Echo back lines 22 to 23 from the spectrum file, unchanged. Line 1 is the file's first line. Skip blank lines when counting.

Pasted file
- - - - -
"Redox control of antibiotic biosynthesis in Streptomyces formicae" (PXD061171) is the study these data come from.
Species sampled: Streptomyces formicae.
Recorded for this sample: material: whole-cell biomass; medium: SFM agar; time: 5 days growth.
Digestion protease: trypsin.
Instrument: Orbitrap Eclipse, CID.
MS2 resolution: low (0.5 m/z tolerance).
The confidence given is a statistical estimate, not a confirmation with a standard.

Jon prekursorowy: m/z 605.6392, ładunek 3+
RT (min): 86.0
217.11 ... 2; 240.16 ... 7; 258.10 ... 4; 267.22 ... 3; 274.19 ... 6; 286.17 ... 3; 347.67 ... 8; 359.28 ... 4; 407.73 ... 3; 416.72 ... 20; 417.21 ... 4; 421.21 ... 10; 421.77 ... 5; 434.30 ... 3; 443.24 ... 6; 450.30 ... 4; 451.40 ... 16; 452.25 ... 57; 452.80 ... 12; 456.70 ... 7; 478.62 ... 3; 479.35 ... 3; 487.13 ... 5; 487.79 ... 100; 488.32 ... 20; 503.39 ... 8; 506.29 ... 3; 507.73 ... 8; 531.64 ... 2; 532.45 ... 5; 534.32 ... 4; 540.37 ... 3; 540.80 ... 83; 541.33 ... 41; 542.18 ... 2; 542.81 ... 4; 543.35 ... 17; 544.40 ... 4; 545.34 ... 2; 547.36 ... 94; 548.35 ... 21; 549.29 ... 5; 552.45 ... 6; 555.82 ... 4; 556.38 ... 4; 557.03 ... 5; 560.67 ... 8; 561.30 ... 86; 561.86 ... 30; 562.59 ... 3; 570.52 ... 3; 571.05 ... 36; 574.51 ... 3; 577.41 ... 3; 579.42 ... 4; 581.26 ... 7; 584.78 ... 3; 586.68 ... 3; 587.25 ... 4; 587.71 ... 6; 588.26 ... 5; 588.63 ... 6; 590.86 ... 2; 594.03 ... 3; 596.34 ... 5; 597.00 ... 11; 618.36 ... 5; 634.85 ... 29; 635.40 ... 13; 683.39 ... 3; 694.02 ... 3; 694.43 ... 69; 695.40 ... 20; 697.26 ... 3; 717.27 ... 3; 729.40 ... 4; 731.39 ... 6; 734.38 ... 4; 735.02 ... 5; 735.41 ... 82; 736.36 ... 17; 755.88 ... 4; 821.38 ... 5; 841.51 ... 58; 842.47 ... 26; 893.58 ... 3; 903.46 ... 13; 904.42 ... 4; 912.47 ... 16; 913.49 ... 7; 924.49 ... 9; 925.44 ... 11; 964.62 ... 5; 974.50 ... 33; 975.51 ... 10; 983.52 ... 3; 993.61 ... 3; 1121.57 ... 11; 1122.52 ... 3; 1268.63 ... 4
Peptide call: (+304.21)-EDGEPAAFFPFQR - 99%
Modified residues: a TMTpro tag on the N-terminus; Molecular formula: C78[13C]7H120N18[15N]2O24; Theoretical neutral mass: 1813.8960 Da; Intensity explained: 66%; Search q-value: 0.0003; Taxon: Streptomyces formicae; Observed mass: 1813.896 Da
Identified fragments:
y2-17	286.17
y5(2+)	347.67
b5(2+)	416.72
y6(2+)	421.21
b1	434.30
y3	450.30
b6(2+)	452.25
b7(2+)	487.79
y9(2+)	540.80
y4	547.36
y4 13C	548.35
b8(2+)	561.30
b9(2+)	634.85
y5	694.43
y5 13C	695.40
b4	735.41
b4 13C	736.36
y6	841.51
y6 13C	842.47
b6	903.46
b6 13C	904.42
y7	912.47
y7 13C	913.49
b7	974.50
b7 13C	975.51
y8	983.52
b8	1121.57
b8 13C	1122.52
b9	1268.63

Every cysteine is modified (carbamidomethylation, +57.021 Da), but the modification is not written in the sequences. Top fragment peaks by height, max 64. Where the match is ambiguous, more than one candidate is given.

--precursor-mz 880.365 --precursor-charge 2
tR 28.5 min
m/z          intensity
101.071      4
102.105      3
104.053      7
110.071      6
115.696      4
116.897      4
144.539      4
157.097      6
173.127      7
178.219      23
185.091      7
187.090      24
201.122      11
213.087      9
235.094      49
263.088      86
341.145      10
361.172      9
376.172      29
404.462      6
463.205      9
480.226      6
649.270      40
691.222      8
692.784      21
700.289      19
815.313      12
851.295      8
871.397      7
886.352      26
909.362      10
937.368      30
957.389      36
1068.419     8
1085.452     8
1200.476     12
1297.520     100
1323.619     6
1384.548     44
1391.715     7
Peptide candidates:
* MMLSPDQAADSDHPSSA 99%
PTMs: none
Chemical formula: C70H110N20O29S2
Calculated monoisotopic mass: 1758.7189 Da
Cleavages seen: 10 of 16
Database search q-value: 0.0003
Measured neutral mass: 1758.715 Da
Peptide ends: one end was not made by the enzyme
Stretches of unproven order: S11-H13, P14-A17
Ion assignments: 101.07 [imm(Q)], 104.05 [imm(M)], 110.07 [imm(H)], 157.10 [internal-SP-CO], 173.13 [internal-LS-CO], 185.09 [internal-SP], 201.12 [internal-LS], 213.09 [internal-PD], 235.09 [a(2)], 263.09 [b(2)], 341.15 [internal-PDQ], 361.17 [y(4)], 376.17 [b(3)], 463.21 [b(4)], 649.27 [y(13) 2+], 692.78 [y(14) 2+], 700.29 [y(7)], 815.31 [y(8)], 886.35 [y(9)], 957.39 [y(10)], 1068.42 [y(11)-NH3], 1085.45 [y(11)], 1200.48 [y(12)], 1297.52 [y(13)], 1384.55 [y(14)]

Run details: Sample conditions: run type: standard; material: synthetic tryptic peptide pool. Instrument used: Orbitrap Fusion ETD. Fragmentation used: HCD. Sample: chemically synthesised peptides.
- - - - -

y9(2+)	540.80
y4	547.36